What is it about?
The first parent of the yttrium–barium–copper–oxide (YBCO) superconductor family was Y1Ba2Cu3O7−δ (Y123) with transition temperature Tc around 90 K.1 The discovery of Y123 opened the door to the high-Tc era of superconductivity above liquid nitrogen temperature. Bi–Sr–Ca–Cu–O (BSCCO), Tl–Ba–Ca–Cu–O, and Hg–Ba–Ca–Cu–O superconductors have higher Tc as 110 K, 123 K, and 135 K, respectively, but YBCO is less anisotropic than BSCCO, Tl–BCCO, and Hg–BCCO due to the presence of Cu–O chains between the CuO2 planes and is the preferred material for applications in higher magnetic fields.1 An intensive research has been performed to enhance the transition temperature Tc and the electric current density Jc, which led to the fabrication of the new members of the YBCO family as Y3Ba5Cu8O18 (Y358) with Tc around 100 K.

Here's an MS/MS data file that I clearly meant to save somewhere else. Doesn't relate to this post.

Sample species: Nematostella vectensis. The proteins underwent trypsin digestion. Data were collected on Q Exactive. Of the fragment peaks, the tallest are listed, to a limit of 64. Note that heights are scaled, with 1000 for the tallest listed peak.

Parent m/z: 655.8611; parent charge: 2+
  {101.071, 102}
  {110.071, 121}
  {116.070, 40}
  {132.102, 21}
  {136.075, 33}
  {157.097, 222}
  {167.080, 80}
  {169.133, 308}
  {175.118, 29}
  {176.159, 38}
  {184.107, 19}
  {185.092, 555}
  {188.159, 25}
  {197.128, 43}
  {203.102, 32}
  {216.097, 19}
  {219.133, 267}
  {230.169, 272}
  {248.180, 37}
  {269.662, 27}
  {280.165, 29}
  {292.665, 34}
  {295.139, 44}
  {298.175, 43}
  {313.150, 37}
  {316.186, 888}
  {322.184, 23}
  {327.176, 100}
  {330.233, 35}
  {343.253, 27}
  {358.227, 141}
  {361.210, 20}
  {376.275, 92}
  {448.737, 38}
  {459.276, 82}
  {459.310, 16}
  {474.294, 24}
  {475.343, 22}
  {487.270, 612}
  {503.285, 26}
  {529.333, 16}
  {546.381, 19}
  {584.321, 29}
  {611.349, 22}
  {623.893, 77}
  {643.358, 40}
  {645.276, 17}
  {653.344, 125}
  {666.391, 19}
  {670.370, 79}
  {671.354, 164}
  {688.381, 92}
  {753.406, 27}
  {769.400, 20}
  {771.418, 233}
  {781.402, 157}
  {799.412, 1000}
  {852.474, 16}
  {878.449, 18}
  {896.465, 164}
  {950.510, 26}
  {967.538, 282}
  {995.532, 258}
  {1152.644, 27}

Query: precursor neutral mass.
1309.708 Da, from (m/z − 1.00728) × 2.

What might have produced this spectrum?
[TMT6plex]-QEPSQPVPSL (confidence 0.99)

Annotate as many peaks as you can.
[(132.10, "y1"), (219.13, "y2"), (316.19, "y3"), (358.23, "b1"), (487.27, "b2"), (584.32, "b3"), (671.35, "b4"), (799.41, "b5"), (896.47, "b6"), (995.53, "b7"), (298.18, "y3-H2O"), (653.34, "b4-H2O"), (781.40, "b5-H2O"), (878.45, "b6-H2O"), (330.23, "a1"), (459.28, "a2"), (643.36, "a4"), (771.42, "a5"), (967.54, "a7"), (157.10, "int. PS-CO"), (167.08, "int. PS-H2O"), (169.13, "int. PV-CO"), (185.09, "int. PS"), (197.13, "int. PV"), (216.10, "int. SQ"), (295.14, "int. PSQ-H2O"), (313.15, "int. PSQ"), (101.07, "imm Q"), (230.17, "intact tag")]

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Why is it important?
358 has three CuO chains and five CuO2 planes, whereas Y123 has one CuO chain and two CuO2 planes.3 There are two groups studying the structure of Y358: the first group has reported that the lattice parameters of Y358 are almost similar to those of Y123,4 while the second group has reported unique lattice parameters of Y358 with triple-c values compared to the Y123 orthorhombic structure.5 The physical properties of Ni–Zn ferrites are improved when prepared in nanometric sizes.6,7 The super-paramagnetic behavior of nanoferrites is quite applicable in high frequency microwaves, antennas, and transformers.8–15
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This page is a summary of: The effect of Ni–Zn ferrite doping on the superconductivity of Y3Ba5Cu8O18 nanocomposite materials, AIP Advances, November 2020, American Institute of Physics,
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